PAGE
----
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    Cats have something of a monopoly (a meow-opoly? No…) when it comes to the online realm and last year they muscled their way into print as well with the publication of the inaugural Cat People magazine. Everyone knows that dogs tend to follow cats so it’s no great surprise that not to be outdone by their feline counterparts, our canine chums now boast their own magazine as well.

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    Kate Moross is one of a kind in the creative industry, as we discovered when she spoke about her working process at Here 2013; her DIY approach to her craft, which advises “if you don’t know how to do something, YouTube it” leaves her both limitless scope to execute her ideas and a diverse series of job titles to match, counting graphic designer, fashion designer, illustrator and art director among them. Evidently not one to sit back and count her chickens though, Kate has now added author to her list, publishing her first book Make Your Own Luck, a kind of memoir-come-guide book aimed at similarly-minded creatives looking for advice on how to survive art school, how to deal with copycats and how to go about directing music videos when you have bucket-loads of ideas but not a lot of know-how.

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    Malin Gabriella Nordin is a Swedish artist who creates colourful, sculptural works of art which, rather than skirting unconventionality, embrace childlike playfulness with arms wide open. So much so in fact that she invited a group of children to interpret her ambiguously-shaped sculptures, adding to her collection with their own drawings and giving her their thoughts on what she had made.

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    When it comes to mural painting there’s no image too big or too daunting for Stephen Powers to broach; giant Post-It notes splayed across several stories, roller-coasters, stair-sets climbing the entire length of buildings. His work adorns structures all over the world, and always with an unrelenting palette of vibrant colours, strong type and joyous messages, making it immediately recognisable whether or not you know his name.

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    It’s not uncommon for design agencies to upload a host of new work at around the same time, giving us several occasions to remind ourselves of their creative brilliance. So it is that only weeks after drooling over Build’s identity refresh for Generation Press we’re here to celebrate their limited-edition book to accompany the Barber Osgerby In the Making exhibition at the Design Museum (for which Build also did the design).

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    Last week we sang the praises of the terrific new Martin Creed show at London’s Hayward Gallery, provocatively titled What’s The Point Of It? Such a splendid exhibition requires a splendid monograph to accompany it, and Hayward Publishing have not disappointed.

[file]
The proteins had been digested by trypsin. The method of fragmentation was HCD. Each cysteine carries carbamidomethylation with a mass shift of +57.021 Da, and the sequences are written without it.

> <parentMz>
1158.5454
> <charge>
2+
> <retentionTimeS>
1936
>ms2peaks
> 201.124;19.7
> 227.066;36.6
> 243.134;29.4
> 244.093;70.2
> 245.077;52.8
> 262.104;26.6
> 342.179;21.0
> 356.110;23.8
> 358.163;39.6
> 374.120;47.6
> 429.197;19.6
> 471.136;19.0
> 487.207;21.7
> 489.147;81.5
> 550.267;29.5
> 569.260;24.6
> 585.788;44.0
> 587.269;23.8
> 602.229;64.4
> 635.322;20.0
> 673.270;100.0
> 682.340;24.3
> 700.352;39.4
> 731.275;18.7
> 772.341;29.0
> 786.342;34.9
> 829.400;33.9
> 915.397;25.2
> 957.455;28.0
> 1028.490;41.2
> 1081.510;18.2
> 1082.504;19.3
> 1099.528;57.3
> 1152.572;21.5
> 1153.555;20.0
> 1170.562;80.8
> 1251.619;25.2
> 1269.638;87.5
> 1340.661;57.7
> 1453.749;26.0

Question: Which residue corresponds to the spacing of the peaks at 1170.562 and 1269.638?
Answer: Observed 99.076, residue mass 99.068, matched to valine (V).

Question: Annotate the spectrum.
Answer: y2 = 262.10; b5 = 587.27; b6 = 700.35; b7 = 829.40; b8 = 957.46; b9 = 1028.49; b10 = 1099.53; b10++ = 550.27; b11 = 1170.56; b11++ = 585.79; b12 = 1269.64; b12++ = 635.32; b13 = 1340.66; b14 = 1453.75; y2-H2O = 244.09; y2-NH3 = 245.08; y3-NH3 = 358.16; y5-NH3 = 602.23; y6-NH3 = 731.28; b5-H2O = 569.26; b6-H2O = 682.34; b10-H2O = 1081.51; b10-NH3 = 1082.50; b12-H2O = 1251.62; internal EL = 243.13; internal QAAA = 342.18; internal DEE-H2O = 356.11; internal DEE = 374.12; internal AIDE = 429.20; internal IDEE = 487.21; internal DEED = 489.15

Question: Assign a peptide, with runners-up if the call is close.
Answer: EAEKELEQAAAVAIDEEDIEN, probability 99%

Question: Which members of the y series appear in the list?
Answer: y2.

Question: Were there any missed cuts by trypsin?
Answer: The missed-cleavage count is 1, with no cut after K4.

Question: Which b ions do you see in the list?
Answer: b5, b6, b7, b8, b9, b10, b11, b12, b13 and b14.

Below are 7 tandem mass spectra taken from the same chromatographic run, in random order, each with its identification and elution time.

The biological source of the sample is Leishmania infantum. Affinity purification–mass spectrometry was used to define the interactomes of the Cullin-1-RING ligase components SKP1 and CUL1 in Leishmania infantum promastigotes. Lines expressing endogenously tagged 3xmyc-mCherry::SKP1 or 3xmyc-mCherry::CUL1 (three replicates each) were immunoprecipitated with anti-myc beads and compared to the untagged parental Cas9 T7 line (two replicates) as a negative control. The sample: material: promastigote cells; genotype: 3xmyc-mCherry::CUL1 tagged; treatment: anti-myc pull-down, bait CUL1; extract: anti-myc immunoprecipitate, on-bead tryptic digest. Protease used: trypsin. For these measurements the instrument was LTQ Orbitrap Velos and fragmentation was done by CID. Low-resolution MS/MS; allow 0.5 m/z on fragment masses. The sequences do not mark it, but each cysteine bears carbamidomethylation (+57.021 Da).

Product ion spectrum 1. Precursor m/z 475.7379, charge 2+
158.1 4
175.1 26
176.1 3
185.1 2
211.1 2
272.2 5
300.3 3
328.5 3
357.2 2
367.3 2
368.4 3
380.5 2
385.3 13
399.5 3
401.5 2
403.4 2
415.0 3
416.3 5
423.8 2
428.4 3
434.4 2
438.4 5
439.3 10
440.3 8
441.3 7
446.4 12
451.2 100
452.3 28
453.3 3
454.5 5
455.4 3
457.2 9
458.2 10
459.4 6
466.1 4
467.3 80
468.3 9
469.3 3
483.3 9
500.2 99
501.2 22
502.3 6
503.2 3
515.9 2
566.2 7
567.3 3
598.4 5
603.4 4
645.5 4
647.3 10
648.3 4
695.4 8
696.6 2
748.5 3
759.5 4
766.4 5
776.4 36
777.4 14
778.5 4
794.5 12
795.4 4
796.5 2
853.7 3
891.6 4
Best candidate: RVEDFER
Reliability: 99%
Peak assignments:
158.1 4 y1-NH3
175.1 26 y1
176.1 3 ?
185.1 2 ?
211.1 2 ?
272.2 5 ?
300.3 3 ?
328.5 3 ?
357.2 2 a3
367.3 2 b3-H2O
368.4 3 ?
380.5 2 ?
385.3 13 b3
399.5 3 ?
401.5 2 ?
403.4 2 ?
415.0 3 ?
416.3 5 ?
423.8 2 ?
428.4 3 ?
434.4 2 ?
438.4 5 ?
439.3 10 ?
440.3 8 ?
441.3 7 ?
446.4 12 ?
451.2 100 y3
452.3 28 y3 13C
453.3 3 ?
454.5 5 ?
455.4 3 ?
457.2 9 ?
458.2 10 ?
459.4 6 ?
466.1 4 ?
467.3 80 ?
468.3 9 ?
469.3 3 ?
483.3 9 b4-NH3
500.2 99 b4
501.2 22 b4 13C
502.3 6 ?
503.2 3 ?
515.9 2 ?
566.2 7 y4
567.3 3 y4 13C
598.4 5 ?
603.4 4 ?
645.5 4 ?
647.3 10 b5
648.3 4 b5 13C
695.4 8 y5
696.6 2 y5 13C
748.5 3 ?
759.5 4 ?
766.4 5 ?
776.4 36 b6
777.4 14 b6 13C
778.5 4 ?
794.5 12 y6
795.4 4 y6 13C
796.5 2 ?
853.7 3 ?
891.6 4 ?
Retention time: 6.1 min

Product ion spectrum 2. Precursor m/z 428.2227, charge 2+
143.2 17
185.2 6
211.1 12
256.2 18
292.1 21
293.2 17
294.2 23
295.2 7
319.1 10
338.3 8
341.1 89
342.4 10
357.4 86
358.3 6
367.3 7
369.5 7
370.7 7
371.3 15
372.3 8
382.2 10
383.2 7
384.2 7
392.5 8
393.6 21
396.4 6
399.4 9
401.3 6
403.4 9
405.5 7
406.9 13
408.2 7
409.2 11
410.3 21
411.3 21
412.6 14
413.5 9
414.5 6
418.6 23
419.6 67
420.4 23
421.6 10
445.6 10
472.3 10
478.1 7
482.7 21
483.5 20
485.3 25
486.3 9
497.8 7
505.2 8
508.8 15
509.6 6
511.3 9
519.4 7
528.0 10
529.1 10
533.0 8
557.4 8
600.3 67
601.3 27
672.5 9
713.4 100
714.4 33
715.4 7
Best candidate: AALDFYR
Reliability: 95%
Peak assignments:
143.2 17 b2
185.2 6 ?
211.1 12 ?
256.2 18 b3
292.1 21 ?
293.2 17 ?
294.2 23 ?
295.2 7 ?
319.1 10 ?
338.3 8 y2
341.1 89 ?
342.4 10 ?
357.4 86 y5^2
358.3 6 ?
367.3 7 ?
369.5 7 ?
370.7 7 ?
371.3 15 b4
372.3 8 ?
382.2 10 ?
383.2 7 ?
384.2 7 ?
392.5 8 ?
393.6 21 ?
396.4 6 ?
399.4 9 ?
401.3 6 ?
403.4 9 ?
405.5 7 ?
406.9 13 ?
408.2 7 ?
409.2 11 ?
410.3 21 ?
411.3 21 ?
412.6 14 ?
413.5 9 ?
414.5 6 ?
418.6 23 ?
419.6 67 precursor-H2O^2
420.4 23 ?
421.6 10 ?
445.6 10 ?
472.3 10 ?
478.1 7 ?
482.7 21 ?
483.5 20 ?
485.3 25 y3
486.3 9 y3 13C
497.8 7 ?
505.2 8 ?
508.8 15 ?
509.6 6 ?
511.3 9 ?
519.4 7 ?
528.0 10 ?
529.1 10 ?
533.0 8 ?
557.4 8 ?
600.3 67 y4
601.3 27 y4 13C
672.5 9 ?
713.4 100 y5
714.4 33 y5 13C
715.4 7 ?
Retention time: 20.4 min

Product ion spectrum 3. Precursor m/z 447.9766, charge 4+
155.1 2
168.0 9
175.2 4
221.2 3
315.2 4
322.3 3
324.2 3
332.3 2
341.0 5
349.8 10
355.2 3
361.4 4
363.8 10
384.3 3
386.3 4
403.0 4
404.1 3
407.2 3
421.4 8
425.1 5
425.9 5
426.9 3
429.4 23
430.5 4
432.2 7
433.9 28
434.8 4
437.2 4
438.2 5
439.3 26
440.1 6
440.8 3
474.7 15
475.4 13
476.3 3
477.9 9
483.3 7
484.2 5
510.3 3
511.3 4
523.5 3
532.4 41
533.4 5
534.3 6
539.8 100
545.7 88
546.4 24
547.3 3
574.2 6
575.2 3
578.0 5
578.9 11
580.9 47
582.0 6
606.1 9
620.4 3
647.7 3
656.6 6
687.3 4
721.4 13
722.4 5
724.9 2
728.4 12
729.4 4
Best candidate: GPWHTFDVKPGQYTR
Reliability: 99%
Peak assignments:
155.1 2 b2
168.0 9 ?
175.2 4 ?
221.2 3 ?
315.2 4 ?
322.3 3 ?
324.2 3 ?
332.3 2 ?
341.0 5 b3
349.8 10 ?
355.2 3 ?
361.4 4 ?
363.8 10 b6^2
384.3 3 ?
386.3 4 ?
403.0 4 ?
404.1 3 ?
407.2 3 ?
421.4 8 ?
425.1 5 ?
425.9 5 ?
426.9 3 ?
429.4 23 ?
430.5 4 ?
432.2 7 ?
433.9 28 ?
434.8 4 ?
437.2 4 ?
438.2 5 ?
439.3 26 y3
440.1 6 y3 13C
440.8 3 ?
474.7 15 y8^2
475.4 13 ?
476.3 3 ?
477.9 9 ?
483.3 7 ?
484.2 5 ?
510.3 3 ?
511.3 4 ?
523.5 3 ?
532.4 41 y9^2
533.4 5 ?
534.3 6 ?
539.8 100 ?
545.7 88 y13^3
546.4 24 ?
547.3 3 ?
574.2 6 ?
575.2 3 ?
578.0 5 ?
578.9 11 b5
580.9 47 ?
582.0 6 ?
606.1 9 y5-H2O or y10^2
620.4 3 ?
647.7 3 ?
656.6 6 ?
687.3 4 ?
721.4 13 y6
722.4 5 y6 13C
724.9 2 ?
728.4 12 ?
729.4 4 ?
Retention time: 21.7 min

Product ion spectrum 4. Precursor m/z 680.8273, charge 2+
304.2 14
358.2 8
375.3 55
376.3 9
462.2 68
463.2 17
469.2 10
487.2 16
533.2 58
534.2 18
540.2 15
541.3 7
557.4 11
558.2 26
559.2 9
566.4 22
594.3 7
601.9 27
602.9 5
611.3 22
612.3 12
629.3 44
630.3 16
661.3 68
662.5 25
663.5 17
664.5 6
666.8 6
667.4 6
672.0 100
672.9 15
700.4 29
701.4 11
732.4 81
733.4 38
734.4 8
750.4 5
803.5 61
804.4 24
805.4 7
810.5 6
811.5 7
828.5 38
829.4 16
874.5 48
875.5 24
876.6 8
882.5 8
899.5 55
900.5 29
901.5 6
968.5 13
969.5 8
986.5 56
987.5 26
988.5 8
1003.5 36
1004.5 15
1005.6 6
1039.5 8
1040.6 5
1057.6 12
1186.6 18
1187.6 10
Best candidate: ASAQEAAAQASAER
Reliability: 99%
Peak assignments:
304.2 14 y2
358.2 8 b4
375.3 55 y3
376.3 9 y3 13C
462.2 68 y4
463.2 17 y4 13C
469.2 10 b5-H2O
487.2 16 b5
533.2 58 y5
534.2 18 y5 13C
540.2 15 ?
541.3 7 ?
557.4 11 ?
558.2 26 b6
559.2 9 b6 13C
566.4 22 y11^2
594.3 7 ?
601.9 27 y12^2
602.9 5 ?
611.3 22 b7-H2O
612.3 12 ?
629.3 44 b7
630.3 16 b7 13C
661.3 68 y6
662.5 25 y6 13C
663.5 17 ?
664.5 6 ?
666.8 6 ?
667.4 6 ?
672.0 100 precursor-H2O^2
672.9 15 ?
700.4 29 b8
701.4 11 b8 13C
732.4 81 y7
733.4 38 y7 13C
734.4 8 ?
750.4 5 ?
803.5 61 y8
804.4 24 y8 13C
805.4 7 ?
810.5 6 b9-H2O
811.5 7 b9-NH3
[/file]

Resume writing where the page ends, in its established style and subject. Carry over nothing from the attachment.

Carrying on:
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    In the era we grew up in we’d sadly missed the golden age of music magazines. The NME had long since lost the relevance it once prized so highly, Rolling Stone was similarly falling from grace and we had to battle with a slew of dubiously-written metal titles like Rock Sound and Kerrang! who championed some truly terrible bands (though maybe as an ex-goth that’s a problem specific to me). But then we found Pitchfork at just the right time, pointing its fingers in the direction of excellent new music and embracing the kind of critique that most had abandoned in favour of indie celeb-spotting and Smash Hits-style boot-licking. And it was all available for free on the new-fangled internet.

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    I’m going to let you in on a bit of a secret; most artist books are incredibly tedious. For one reason or another artists and designers can’t seem to get their act together to collaborate on printed works that are formally beautiful and rigorously conceptually communicative. Either the artist is too precious, the designer too zealous or the whole thing gets lost in a web of conceptual nonsense that renders the reading experience hopeless. And so good ones don’t come along very often.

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    Acid magazine describes itself as “a surf-inspired publication for the beauty of ideas and images,” a write-off which would have many readers assuming that there are only so many photographs of gnarly dudes on surfboards that you could see before you got bored and pushed it to one side. They’d be wrong, though.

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    At the moment there’s a trial going on in the UK that seemingly reflects the British press’ darkest hour. Various figures are accused of alleged mass hacking of phones and it has led to a lot of soul-searching about how low our once proud media has fallen.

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    There are few things that get us as excited in the studio as a brilliant comic book by somebody we’ve never heard of, and this week the superb debut offering from illustrator, graphic designer and typographer Jeremy Perrodeau ticked that box very neatly. Isles is a quietly brilliant publication, centred around the journey of three protagonists on a desert island, each taking their own route and overcoming obstacles and dangers on the way. Rendered only in black and white and described by the publisher as “an invitation to discover the obsession this geometric artist has with the universe” the narrative is intense, poignant and beautifully composed.